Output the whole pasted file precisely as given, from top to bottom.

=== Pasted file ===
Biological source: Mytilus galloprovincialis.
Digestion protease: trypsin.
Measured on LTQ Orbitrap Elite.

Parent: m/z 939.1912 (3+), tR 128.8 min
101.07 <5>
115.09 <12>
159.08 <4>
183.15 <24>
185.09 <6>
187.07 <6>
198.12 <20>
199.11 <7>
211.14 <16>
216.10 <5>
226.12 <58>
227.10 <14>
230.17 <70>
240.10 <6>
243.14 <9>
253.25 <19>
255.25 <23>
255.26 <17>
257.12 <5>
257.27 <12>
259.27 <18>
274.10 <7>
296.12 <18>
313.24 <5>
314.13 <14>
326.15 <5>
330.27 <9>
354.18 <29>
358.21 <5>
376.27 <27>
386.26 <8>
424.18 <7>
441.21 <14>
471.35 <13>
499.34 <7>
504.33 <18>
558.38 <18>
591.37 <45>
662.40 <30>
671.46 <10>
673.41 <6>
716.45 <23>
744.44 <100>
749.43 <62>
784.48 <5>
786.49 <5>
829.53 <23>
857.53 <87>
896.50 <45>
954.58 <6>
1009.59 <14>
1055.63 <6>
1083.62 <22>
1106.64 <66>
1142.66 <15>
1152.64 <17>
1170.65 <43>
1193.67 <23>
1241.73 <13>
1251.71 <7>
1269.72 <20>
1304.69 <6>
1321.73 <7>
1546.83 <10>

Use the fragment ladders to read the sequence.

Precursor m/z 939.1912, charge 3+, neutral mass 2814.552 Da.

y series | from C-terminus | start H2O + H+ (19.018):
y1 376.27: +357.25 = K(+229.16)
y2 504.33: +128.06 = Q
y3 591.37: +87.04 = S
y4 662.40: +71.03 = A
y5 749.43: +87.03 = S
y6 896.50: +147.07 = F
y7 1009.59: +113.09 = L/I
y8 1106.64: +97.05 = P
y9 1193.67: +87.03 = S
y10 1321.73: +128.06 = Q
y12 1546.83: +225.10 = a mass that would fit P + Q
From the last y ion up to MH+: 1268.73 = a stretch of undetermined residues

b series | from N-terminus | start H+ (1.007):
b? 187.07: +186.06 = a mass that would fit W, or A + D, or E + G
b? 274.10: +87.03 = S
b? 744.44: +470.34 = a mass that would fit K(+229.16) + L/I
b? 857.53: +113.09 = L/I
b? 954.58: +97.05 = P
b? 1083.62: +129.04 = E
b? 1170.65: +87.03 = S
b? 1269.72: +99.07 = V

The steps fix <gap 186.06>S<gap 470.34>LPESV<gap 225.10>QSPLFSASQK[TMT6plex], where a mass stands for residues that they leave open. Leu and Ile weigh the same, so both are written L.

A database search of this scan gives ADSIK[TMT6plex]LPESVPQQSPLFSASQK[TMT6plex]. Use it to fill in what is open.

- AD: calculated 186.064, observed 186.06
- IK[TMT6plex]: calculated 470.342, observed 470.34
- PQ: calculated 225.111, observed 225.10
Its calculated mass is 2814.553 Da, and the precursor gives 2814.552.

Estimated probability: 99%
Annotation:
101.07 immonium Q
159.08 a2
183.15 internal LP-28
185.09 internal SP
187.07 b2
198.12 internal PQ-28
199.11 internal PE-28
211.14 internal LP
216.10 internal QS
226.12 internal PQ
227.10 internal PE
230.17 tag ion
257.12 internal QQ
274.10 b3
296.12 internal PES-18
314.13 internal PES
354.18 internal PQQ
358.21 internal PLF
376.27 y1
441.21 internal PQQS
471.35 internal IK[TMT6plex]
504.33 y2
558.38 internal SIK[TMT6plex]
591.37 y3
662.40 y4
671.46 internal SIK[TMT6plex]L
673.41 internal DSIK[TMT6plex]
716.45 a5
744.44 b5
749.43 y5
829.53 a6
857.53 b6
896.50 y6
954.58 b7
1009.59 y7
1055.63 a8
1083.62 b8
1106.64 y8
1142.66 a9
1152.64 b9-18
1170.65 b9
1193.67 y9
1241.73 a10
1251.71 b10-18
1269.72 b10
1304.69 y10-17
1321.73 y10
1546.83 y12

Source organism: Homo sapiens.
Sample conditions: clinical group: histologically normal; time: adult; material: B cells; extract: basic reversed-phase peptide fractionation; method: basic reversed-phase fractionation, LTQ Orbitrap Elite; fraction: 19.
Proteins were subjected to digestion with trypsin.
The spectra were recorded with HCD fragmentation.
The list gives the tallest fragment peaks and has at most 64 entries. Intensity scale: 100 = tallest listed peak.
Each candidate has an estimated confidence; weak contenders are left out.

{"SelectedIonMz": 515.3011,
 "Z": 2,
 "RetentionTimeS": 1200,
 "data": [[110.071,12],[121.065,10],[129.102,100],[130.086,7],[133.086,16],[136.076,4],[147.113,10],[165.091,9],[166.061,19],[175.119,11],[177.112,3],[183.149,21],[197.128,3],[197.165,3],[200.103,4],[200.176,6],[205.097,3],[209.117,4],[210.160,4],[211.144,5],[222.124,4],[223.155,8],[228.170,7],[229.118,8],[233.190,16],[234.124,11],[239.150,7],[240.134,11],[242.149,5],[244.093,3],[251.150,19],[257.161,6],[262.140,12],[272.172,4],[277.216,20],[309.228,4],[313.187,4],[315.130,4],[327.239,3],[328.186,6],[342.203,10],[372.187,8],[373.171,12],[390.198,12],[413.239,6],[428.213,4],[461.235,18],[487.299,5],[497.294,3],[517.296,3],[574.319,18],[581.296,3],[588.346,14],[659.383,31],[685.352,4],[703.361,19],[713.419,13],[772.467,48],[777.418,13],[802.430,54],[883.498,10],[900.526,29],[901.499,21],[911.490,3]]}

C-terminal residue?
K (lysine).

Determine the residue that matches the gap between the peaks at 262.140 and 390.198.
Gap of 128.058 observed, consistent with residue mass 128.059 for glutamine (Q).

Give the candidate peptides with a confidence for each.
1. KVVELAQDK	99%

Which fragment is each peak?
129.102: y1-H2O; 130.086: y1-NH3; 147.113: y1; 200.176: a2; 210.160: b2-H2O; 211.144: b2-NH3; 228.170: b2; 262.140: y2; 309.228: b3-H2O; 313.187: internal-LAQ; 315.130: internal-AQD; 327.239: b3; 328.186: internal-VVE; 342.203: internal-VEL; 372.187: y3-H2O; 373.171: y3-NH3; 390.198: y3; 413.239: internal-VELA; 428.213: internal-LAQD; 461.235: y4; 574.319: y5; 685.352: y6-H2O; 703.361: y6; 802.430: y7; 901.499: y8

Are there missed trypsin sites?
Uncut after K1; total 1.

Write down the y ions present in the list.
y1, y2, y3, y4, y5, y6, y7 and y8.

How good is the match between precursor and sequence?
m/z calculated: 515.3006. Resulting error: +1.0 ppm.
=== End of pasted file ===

Biological source: Mytilus galloprovincialis.
Digestion protease: trypsin.
Measured on LTQ Orbitrap Elite.

Parent: m/z 939.1912 (3+), tR 128.8 min
101.07 <5>
115.09 <12>
159.08 <4>
183.15 <24>
185.09 <6>
187.07 <6>
198.12 <20>
199.11 <7>
211.14 <16>
216.10 <5>
226.12 <58>
227.10 <14>
230.17 <70>
240.10 <6>
243.14 <9>
253.25 <19>
255.25 <23>
255.26 <17>
257.12 <5>
257.27 <12>
259.27 <18>
274.10 <7>
296.12 <18>
313.24 <5>
314.13 <14>
326.15 <5>
330.27 <9>
354.18 <29>
358.21 <5>
376.27 <27>
386.26 <8>
424.18 <7>
441.21 <14>
471.35 <13>
499.34 <7>
504.33 <18>
558.38 <18>
591.37 <45>
662.40 <30>
671.46 <10>
673.41 <6>
716.45 <23>
744.44 <100>
749.43 <62>
784.48 <5>
786.49 <5>
829.53 <23>
857.53 <87>
896.50 <45>
954.58 <6>
1009.59 <14>
1055.63 <6>
1083.62 <22>
1106.64 <66>
1142.66 <15>
1152.64 <17>
1170.65 <43>
1193.67 <23>
1241.73 <13>
1251.71 <7>
1269.72 <20>
1304.69 <6>
1321.73 <7>
1546.83 <10>

Use the fragment ladders to read the sequence.

Precursor m/z 939.1912, charge 3+, neutral mass 2814.552 Da.

y series | from C-terminus | start H2O + H+ (19.018):
y1 376.27: +357.25 = K(+229.16)
y2 504.33: +128.06 = Q
y3 591.37: +87.04 = S
y4 662.40: +71.03 = A
y5 749.43: +87.03 = S
y6 896.50: +147.07 = F
y7 1009.59: +113.09 = L/I
y8 1106.64: +97.05 = P
y9 1193.67: +87.03 = S
y10 1321.73: +128.06 = Q
y12 1546.83: +225.10 = a mass that would fit P + Q
From the last y ion up to MH+: 1268.73 = a stretch of undetermined residues

b series | from N-terminus | start H+ (1.007):
b? 187.07: +186.06 = a mass that would fit W, or A + D, or E + G
b? 274.10: +87.03 = S
b? 744.44: +470.34 = a mass that would fit K(+229.16) + L/I
b? 857.53: +113.09 = L/I
b? 954.58: +97.05 = P
b? 1083.62: +129.04 = E
b? 1170.65: +87.03 = S
b? 1269.72: +99.07 = V

The steps fix <gap 186.06>S<gap 470.34>LPESV<gap 225.10>QSPLFSASQK[TMT6plex], where a mass stands for residues that they leave open. Leu and Ile weigh the same, so both are written L.

A database search of this scan gives ADSIK[TMT6plex]LPESVPQQSPLFSASQK[TMT6plex]. Use it to fill in what is open.

- AD: calculated 186.064, observed 186.06
- IK[TMT6plex]: calculated 470.342, observed 470.34
- PQ: calculated 225.111, observed 225.10
Its calculated mass is 2814.553 Da, and the precursor gives 2814.552.

Estimated probability: 99%
Annotation:
101.07 immonium Q
159.08 a2
183.15 internal LP-28
185.09 internal SP
187.07 b2
198.12 internal PQ-28
199.11 internal PE-28
211.14 internal LP
216.10 internal QS
226.12 internal PQ
227.10 internal PE
230.17 tag ion
257.12 internal QQ
274.10 b3
296.12 internal PES-18
314.13 internal PES
354.18 internal PQQ
358.21 internal PLF
376.27 y1
441.21 internal PQQS
471.35 internal IK[TMT6plex]
504.33 y2
558.38 internal SIK[TMT6plex]
591.37 y3
662.40 y4
671.46 internal SIK[TMT6plex]L
673.41 internal DSIK[TMT6plex]
716.45 a5
744.44 b5
749.43 y5
829.53 a6
857.53 b6
896.50 y6
954.58 b7
1009.59 y7
1055.63 a8
1083.62 b8
1106.64 y8
1142.66 a9
1152.64 b9-18
1170.65 b9
1193.67 y9
1241.73 a10
1251.71 b10-18
1269.72 b10
1304.69 y10-17
1321.73 y10
1546.83 y12

Source organism: Homo sapiens.
Sample conditions: clinical group: histologically normal; time: adult; material: B cells; extract: basic reversed-phase peptide fractionation; method: basic reversed-phase fractionation, LTQ Orbitrap Elite; fraction: 19.
Proteins were subjected to digestion with trypsin.
The spectra were recorded with HCD fragmentation.
The list gives the tallest fragment peaks and has at most 64 entries. Intensity scale: 100 = tallest listed peak.
Each candidate has an estimated confidence; weak contenders are left out.

{"SelectedIonMz": 515.3011,
 "Z": 2,
 "RetentionTimeS": 1200,
 "data": [[110.071,12],[121.065,10],[129.102,100],[130.086,7],[133.086,16],[136.076,4],[147.113,10],[165.091,9],[166.061,19],[175.119,11],[177.112,3],[183.149,21],[197.128,3],[197.165,3],[200.103,4],[200.176,6],[205.097,3],[209.117,4],[210.160,4],[211.144,5],[222.124,4],[223.155,8],[228.170,7],[229.118,8],[233.190,16],[234.124,11],[239.150,7],[240.134,11],[242.149,5],[244.093,3],[251.150,19],[257.161,6],[262.140,12],[272.172,4],[277.216,20],[309.228,4],[313.187,4],[315.130,4],[327.239,3],[328.186,6],[342.203,10],[372.187,8],[373.171,12],[390.198,12],[413.239,6],[428.213,4],[461.235,18],[487.299,5],[497.294,3],[517.296,3],[574.319,18],[581.296,3],[588.346,14],[659.383,31],[685.352,4],[703.361,19],[713.419,13],[772.467,48],[777.418,13],[802.430,54],[883.498,10],[900.526,29],[901.499,21],[911.490,3]]}

C-terminal residue?
K (lysine).

Determine the residue that matches the gap between the peaks at 262.140 and 390.198.
Gap of 128.058 observed, consistent with residue mass 128.059 for glutamine (Q).

Give the candidate peptides with a confidence for each.
1. KVVELAQDK	99%

Which fragment is each peak?
129.102: y1-H2O; 130.086: y1-NH3; 147.113: y1; 200.176: a2; 210.160: b2-H2O; 211.144: b2-NH3; 228.170: b2; 262.140: y2; 309.228: b3-H2O; 313.187: internal-LAQ; 315.130: internal-AQD; 327.239: b3; 328.186: internal-VVE; 342.203: internal-VEL; 372.187: y3-H2O; 373.171: y3-NH3; 390.198: y3; 413.239: internal-VELA; 428.213: internal-LAQD; 461.235: y4; 574.319: y5; 685.352: y6-H2O; 703.361: y6; 802.430: y7; 901.499: y8

Are there missed trypsin sites?
Uncut after K1; total 1.

Write down the y ions present in the list.
y1, y2, y3, y4, y5, y6, y7 and y8.

How good is the match between precursor and sequence?
m/z calculated: 515.3006. Resulting error: +1.0 ppm.